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How to recognise you are overthinking and break the cycle

April 15, 2024
Tracie Burgess

Most of us will experience overthinking from time to time. We may find ourselves re-reading a message that we’ve sent to see whether it could be misinterpreted, dwelling on a past event and second-guessing the choices we made, or worrying about a future scenario and the various potential outcomes.  

Although it can feel as though analysing a situation will help us to solve the problem, it can actually be more harmful than it is helpful. Usually, the longer that we spend thinking about the problem, the more that our thoughts will spiral and the more convinced we’ll become of the worst case scenario.  

Once we’re caught up in this train of thought, it can be difficult to break free from and we may find ourselves stuck in a vicious cycle of anxiety and worry. This can lead us to feeling stressed and overwhelmed, where we struggle to think about anything else or feel unable to make decisions.  

It’s important to recognise overthinking as it can be a sign of a mental health issue, such as anxiety, social anxiety, depression, obsessive compulsive disorder (OCD, panic disorder or post-traumatic stress disorder (PTSD), all of which can take a toll on our physical and mental wellbeing.  

What does overthinking look like?

The first step to managing overthinking is to recognise when it’s happening and how it’s making you feel. Some of the common signs that you may be overthinking can include:  

  • Difficulty thinking about another subject
  • Finding it hard to relax
  • Feeling constantly worried
  • Problems with sleeping (sleeping too much or less than usual)
  • Difficulty concentrating
  • Headaches and muscle tension
  • Increased negative thoughts
  • Focusing on things that aren’t in your control
  • Changes to appetite
  • Feeling tired and exhausted

What can trigger overthinking?

Rumination is where you repeatedly mull over something that happened in the past or keep replaying a mistake you’ve made or an embarrassing moment, focusing on what you ‘should have’ done instead. You may ask yourself what you would do differently, wishing that you could go back and change the events.

Worrying about something bad happening in the future and asking yourself ‘what if’. You might worry about things that are out of your control and imagine the worst case scenario in every situation (which is a common symptom of an anxiety disorder). By constantly worrying about what might happen, you struggle to stay present and live in the moment. Learn about how worries can spiral.

Negative thought spirals can be part of the vicious cycle of overthinking. You may experience ‘all or nothing’ thinking, where you see things in ‘black and white’, without considering the shades of grey.  

Generalisation is also a type of negative thought spiral. This might look like having a set-back or failing at something and then believing that you will continue to get things wrong in the future.  

Catastrophising is where overthinking leads to you imagining the worst case scenario.  

How to manage overthinking

  1. Recognise overthinking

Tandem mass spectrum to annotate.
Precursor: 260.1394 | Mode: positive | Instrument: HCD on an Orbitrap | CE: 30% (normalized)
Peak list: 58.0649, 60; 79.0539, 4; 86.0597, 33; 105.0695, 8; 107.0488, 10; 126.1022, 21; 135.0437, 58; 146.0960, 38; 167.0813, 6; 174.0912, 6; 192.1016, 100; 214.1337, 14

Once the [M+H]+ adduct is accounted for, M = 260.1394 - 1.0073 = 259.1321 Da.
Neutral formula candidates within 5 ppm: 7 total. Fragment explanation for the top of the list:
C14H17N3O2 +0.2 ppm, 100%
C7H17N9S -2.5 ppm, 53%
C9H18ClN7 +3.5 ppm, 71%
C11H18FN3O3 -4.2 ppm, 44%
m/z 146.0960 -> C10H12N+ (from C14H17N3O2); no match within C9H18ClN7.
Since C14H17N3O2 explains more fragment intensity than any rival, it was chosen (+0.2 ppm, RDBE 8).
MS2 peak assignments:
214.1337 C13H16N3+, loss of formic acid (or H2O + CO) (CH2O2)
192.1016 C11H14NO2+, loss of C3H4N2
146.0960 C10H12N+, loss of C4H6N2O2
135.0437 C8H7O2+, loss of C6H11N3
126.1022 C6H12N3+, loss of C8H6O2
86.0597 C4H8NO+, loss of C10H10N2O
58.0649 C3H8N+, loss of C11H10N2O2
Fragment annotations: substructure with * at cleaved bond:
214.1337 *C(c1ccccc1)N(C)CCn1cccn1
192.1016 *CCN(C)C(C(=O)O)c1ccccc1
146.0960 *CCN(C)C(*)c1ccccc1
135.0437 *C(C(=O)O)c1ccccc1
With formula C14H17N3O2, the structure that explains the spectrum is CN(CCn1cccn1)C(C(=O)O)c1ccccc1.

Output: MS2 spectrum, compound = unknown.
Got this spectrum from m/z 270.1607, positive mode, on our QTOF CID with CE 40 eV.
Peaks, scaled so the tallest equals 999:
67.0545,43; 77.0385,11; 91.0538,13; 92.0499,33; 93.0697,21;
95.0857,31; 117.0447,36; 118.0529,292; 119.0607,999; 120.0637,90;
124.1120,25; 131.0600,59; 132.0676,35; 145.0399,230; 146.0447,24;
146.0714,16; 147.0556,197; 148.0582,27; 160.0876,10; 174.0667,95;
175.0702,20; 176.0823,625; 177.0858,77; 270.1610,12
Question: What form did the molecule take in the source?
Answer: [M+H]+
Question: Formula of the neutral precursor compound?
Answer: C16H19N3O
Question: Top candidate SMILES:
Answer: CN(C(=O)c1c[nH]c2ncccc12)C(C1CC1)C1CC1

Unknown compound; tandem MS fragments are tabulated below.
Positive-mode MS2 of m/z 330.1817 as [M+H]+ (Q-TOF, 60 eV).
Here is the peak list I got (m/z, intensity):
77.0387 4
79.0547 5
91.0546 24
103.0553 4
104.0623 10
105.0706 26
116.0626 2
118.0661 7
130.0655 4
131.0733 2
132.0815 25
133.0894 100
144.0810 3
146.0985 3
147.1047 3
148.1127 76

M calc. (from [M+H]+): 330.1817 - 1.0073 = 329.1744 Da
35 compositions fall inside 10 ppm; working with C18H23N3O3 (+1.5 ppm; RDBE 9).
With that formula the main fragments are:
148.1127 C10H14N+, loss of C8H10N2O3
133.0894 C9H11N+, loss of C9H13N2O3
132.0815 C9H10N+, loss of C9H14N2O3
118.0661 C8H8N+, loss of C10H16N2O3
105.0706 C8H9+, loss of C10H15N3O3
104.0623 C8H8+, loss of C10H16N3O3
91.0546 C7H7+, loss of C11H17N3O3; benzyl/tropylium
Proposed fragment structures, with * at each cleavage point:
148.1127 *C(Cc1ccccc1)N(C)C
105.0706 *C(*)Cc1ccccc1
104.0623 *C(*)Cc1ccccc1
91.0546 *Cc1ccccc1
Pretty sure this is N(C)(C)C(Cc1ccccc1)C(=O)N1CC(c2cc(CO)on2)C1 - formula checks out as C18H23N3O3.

When we’re used to overthinking, we may not always notice that we’re doing it. The first step to managing overthinking is to recognise when it’s happening and how it’s making you feel. Is there a pattern? Are you more likely to do it at a certain time of the day or during a specific activity?  

If so, try to manage and plan your time, refocusing your attention on another task. For instance, if you tend to overthink on your commute, you could listen to a podcast, or if it’s when you’re cooking dinner, practice mindfulness to stay in the present moment. Use your five senses to notice things you can smell, see, hear, feel and touch.  

  1. Be kind to yourself

Often, overthinking involves dwelling on past mistakes, reliving something unpleasant or worrying that you’ve done the wrong thing. Instead of being so hard on yourself, try to show yourself compassion. Remember that you’re only human and everyone makes mistakes. Accept what you can’t change, use the experience as an opportunity for growth, forgive yourself and move on.

  1. Challenge negative thoughts

It’s important to remember that our thoughts aren’t facts. When we fall into a negative thinking style, it can help to challenge our thoughts or reframe them by looking at new ways of thinking about the thing that’s bothering us. Here are some questions to ask yourself:

  • Is the thought hypothetical? Worrying about things that might never happen is exhausting and usually not helpful.
  • Is your interpretation of the situation accurate? If you presented the facts and evidence to a judge, what would they say?
  • Examine the thought from a friend’s perspective - would they agree with you?

  1. Try talking therapy  

If you feel unable to break free from overthinking and it’s interfering with your life, you may want to consider talking therapy.

Cognitive Behavioral Therapy (CBT) will help you learn how to change your thinking and behaviour, for example learning how to let hypothetical worries go, or addressing beliefs that rumination is a useful activity. At ieso, we offer typed CBT, which is a text-based service that can be accessed online. Our service is flexible, confidential and free for some NHS patients. Sign up to see if you’re eligible.

ieso Online Therapy
This blog has been written by a member of the clinical team at ieso.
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